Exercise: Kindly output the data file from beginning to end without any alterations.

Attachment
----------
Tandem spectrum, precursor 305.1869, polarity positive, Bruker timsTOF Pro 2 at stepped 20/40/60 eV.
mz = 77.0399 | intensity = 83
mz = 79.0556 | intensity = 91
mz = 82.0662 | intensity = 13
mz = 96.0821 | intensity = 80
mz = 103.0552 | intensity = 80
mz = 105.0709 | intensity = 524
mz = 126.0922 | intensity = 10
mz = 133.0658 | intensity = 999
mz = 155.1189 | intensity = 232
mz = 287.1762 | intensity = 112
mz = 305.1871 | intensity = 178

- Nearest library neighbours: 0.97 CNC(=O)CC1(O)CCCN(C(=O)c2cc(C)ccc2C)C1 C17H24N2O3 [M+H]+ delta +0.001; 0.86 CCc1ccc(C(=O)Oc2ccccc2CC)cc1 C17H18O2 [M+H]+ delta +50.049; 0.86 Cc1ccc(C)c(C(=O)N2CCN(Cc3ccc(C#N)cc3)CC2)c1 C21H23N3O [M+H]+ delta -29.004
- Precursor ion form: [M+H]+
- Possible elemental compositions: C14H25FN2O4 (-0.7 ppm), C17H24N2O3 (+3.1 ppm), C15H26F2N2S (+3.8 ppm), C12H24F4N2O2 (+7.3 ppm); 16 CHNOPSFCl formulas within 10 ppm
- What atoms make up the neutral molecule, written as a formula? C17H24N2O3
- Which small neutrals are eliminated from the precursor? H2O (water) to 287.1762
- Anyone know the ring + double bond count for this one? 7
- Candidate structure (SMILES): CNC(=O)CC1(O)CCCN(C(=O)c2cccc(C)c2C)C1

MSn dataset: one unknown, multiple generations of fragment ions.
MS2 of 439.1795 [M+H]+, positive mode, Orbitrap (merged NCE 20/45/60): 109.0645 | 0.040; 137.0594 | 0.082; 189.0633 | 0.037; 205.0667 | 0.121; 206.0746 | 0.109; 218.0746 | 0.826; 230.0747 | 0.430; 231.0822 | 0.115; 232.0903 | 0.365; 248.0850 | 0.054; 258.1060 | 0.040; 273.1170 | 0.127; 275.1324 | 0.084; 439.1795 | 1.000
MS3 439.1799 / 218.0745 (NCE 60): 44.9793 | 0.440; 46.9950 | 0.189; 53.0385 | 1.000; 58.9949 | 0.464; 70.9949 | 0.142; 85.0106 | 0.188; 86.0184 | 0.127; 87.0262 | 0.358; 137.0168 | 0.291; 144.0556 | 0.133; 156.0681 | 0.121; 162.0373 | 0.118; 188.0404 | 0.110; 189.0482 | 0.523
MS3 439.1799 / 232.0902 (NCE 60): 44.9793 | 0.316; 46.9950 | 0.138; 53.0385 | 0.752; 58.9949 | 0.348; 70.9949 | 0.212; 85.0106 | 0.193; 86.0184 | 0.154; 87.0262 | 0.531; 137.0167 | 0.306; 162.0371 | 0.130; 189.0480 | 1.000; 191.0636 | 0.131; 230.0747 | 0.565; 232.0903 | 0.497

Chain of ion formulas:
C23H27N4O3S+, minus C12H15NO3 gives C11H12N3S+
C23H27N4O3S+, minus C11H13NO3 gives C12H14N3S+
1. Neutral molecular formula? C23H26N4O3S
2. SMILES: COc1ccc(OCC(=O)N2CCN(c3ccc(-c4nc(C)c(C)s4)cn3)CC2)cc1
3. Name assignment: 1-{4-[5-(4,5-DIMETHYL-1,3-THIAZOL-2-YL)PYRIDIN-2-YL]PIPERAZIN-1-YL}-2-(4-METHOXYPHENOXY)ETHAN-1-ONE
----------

Tandem spectrum, precursor 305.1869, polarity positive, Bruker timsTOF Pro 2 at stepped 20/40/60 eV.
mz = 77.0399 | intensity = 83
mz = 79.0556 | intensity = 91
mz = 82.0662 | intensity = 13
mz = 96.0821 | intensity = 80
mz = 103.0552 | intensity = 80
mz = 105.0709 | intensity = 524
mz = 126.0922 | intensity = 10
mz = 133.0658 | intensity = 999
mz = 155.1189 | intensity = 232
mz = 287.1762 | intensity = 112
mz = 305.1871 | intensity = 178

- Nearest library neighbours: 0.97 CNC(=O)CC1(O)CCCN(C(=O)c2cc(C)ccc2C)C1 C17H24N2O3 [M+H]+ delta +0.001; 0.86 CCc1ccc(C(=O)Oc2ccccc2CC)cc1 C17H18O2 [M+H]+ delta +50.049; 0.86 Cc1ccc(C)c(C(=O)N2CCN(Cc3ccc(C#N)cc3)CC2)c1 C21H23N3O [M+H]+ delta -29.004
- Precursor ion form: [M+H]+
- Possible elemental compositions: C14H25FN2O4 (-0.7 ppm), C17H24N2O3 (+3.1 ppm), C15H26F2N2S (+3.8 ppm), C12H24F4N2O2 (+7.3 ppm); 16 CHNOPSFCl formulas within 10 ppm
- What atoms make up the neutral molecule, written as a formula? C17H24N2O3
- Which small neutrals are eliminated from the precursor? H2O (water) to 287.1762
- Anyone know the ring + double bond count for this one? 7
- Candidate structure (SMILES): CNC(=O)CC1(O)CCCN(C(=O)c2cccc(C)c2C)C1

MSn dataset: one unknown, multiple generations of fragment ions.
MS2 of 439.1795 [M+H]+, positive mode, Orbitrap (merged NCE 20/45/60): 109.0645 | 0.040; 137.0594 | 0.082; 189.0633 | 0.037; 205.0667 | 0.121; 206.0746 | 0.109; 218.0746 | 0.826; 230.0747 | 0.430; 231.0822 | 0.115; 232.0903 | 0.365; 248.0850 | 0.054; 258.1060 | 0.040; 273.1170 | 0.127; 275.1324 | 0.084; 439.1795 | 1.000
MS3 439.1799 / 218.0745 (NCE 60): 44.9793 | 0.440; 46.9950 | 0.189; 53.0385 | 1.000; 58.9949 | 0.464; 70.9949 | 0.142; 85.0106 | 0.188; 86.0184 | 0.127; 87.0262 | 0.358; 137.0168 | 0.291; 144.0556 | 0.133; 156.0681 | 0.121; 162.0373 | 0.118; 188.0404 | 0.110; 189.0482 | 0.523
MS3 439.1799 / 232.0902 (NCE 60): 44.9793 | 0.316; 46.9950 | 0.138; 53.0385 | 0.752; 58.9949 | 0.348; 70.9949 | 0.212; 85.0106 | 0.193; 86.0184 | 0.154; 87.0262 | 0.531; 137.0167 | 0.306; 162.0371 | 0.130; 189.0480 | 1.000; 191.0636 | 0.131; 230.0747 | 0.565; 232.0903 | 0.497

Chain of ion formulas:
C23H27N4O3S+, minus C12H15NO3 gives C11H12N3S+
C23H27N4O3S+, minus C11H13NO3 gives C12H14N3S+
1. Neutral molecular formula? C23H26N4O3S
2. SMILES: COc1ccc(OCC(=O)N2CCN(c3ccc(-c4nc(C)c(C)s4)cn3)CC2)cc1
3. Name assignment: 1-{4-[5-(4,5-DIMETHYL-1,3-THIAZOL-2-YL)PYRIDIN-2-YL]PIPERAZIN-1-YL}-2-(4-METHOXYPHENOXY)ETHAN-1-ONE